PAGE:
Mark Zuckerberg

Do you have the right personality for a career in technology?

Are you a risk-taker like Facebook's Zuckerberg or a no-nonsense workaholic like YouTube's Wojcicki? Find out what personality types excel in the technology sector.

When IT recruiter Randstad Technologies undertook research earlier this year into personality types found in the technology sector in the UK, it revealed that there are more Mark Zuckerberg types that Lord Sugars. More than a third of IT workers across the UK (37 per cent) share key personality traits with the Facebook founder while just five per cent act like the tech supremo Alan Sugar.

The recruitment firm created an interactive quiz that matches tech professionals’ personalities to those of famous entrepreneurs in the sector, who also included Microsoft founder Bill Gates, Apple co-founder Steve Jobs, Yahoo CEO Marissa Mayer, and YouTube CEO Susan Wojcicki. The split was: Zuckerberg 37 per cent; Gates 24 per cent; Wojcicki 18 per cent; Jobs 11 per cent; and Mayer and Sugar five per cent. The highest proportion of Zuckerberg personality types are found in the area of analysis, intelligence and data.

Ruth Jacobs, managing director of Randstad Business Support, Randstad Technologies, thinks it’s good news the UK tech sector is dominated by Zuckerberg personality types.

“Our booming tech sector needs leaders who are able to combine technical brilliance and emotional intelligence to provide relevant and useful products for both industry and the consumer,” she says. “The findings suggest people working in the UK’s core tech hubs possess the imagination, drive and leadership qualities that are required to develop disruptive new technologies.”

Even if he may not have known it at the time, Zuckerberg began building the perfect CV for the technology industry early on. Aged 12, he used an Atari computer to create his own messaging programme in BASIC, which he dubbed Zucknet, and developed software for fellow students while studying at Harvard. Clearly his inquisitive and inventive mind and willingness to take a risk have also made him a good fit for the tech sector. Jacobs singles out other characteristics that have helped him succeed, principally his leadership qualities and his ability to take a step back and allow people to work through problems themselves.

While Lord Sugar was one of the least represented personality types, Jacobs says it is difficult to argue with his success.

“He might not be a tech purist like Steve Jobs but Lord Sugar is an outstanding businessman,” she says, adding; “If you’re following in Mayer’s footsteps you are probably a borderline workaholic, with a no-nonsense approach to getting things done, even if it means telling some home truths.”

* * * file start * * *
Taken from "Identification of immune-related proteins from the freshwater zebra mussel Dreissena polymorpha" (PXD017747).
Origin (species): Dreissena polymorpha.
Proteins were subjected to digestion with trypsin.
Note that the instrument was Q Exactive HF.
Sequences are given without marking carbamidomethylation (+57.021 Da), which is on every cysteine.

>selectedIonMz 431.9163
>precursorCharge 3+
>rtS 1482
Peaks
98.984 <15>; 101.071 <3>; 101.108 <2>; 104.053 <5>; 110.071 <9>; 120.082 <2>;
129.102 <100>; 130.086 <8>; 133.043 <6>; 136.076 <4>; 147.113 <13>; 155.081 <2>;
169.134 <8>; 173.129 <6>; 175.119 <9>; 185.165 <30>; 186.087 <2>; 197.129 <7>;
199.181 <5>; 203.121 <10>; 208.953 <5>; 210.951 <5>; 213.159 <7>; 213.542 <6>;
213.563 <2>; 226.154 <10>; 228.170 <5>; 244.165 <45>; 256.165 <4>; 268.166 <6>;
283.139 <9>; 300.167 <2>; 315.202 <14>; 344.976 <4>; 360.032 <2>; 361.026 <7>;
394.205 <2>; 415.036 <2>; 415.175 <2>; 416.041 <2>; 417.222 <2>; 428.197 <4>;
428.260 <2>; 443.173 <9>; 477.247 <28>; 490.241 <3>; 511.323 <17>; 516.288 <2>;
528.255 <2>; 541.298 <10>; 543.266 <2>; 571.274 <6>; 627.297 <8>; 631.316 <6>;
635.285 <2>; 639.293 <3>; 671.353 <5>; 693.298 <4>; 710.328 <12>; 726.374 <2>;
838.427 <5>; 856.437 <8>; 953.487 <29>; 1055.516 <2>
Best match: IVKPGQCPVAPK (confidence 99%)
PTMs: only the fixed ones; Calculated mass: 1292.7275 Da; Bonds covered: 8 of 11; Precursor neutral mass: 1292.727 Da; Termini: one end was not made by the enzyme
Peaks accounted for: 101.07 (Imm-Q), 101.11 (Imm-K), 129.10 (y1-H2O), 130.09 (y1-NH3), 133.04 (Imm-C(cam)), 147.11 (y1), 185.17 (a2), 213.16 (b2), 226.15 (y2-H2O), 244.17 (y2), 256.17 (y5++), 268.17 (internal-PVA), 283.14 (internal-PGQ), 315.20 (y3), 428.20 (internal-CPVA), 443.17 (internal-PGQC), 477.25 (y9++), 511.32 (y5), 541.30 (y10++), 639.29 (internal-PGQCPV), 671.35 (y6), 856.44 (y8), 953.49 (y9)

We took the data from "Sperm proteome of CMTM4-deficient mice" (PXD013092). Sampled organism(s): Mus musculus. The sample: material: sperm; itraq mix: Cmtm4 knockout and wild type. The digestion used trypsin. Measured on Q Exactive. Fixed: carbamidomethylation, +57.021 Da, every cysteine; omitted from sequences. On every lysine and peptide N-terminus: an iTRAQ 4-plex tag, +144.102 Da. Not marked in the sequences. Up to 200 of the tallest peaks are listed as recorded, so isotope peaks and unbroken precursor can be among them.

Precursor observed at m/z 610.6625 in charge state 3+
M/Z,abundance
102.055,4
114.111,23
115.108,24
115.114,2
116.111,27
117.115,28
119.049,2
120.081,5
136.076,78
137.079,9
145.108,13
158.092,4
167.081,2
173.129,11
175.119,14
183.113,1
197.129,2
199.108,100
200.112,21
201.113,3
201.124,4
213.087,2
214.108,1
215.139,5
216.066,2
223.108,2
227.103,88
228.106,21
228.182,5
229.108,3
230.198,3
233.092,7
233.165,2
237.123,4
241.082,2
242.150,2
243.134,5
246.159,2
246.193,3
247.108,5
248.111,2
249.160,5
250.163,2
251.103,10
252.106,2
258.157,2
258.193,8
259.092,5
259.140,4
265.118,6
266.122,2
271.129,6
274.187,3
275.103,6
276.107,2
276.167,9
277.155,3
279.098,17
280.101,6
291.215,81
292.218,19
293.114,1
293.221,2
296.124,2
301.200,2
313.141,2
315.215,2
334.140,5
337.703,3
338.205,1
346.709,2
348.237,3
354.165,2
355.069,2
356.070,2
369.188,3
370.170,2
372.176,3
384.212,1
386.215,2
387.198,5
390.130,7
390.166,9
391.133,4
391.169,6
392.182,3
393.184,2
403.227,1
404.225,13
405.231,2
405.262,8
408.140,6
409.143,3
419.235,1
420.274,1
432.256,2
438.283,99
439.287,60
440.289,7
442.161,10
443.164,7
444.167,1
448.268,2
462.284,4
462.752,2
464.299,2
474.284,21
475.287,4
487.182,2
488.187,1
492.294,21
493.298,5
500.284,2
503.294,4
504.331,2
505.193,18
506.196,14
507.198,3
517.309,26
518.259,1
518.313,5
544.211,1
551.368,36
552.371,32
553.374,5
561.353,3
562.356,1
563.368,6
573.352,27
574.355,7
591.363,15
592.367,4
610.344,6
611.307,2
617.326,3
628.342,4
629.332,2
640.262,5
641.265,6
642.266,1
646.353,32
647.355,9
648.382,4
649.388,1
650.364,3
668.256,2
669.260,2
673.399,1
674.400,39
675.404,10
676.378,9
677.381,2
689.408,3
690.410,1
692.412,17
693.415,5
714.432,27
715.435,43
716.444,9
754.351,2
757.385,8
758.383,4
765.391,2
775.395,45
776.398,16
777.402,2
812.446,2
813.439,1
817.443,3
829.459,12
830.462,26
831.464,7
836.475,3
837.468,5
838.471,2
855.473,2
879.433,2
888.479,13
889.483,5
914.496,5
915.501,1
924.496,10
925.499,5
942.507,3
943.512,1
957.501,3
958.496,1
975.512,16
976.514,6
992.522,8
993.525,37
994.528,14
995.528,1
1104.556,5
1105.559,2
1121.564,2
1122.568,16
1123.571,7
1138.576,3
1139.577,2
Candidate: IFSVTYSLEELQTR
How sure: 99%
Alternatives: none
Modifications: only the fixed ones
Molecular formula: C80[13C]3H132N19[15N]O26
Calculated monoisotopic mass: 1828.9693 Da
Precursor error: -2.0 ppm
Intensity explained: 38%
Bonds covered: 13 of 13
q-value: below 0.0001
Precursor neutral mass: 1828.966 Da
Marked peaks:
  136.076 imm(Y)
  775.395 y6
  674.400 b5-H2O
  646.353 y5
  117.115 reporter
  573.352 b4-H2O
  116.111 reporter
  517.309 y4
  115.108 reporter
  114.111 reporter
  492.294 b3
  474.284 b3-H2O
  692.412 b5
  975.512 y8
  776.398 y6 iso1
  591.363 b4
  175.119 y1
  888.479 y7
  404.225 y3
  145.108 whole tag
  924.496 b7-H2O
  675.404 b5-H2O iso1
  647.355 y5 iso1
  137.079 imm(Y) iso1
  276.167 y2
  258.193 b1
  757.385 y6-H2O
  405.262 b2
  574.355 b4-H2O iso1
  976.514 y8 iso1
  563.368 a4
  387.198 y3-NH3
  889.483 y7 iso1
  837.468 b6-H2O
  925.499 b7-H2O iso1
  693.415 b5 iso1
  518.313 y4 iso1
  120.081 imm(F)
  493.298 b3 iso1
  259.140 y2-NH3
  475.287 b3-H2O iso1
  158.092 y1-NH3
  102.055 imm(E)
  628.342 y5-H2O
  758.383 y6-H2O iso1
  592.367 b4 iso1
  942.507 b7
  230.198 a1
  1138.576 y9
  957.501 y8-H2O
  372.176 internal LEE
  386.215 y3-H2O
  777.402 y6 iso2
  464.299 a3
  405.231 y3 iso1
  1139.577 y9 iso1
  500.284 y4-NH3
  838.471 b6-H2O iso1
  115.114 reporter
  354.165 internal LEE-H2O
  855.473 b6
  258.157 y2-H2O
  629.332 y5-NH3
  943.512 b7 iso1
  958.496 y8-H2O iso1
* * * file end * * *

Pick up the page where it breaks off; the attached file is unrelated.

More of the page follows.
The survey also identified where in the UK the types are most prevalent. It found that the Zuckerberg personality type is predominant across core tech hubs such as Silicon Gorge in Southwest Britain, Silicon Roundabout in London and the eastern end of the M4 corridor, but the highest proportion was found in Yorkshire.

“Given calls from industry leaders to make Yorkshire more attractive to tech start-ups and the fact it is set for a tech boom as the government renews plans for a Northern Powerhouse, this bodes well for the sector,” says Jacobs.

Meanwhile, the highest proportion of Bill Gates personality types was in Silicon Gorge (30 per cent) compared to only 18 per cent in Silicon Roundabout. The most Lord Sugar personality types were found in the East Midlands.

Whatever your personality leanings though, the technology sector has no shortage of role models for those who want to break into it. Chris Sheard, sales manager of Randstad UK – Technologies, says tech companies are increasingly looking for candidates with “passion, intelligence and personality”.

“Technical proficiency is important, of course, but beyond that our clients want well rounded individuals with a mix of both knowledge and curiosity in their field.
 
“These days, the ideal IT candidate needs to live and breathe the tech community but also have a personable approach and the ability to be client facing.”

To increase your chances of getting a job in an exciting tech company, Sheard encourages young candidates to think about their employee branding.

“A good CV is the cornerstone of any application, but employers want to see a real thirst for technology that should come across in their wider activities such as their portfolio, their networking activity and LinkedIn profile.

“At the junior level, there often isn’t a huge gulf between candidates’ skill sets; the big players in the tech space want to see prospective employees immersing themselves in the sector with a good personal brand to stand out from the crowd.”

Find out who you are most like in the tech sector with Randstad Technologies’ quiz.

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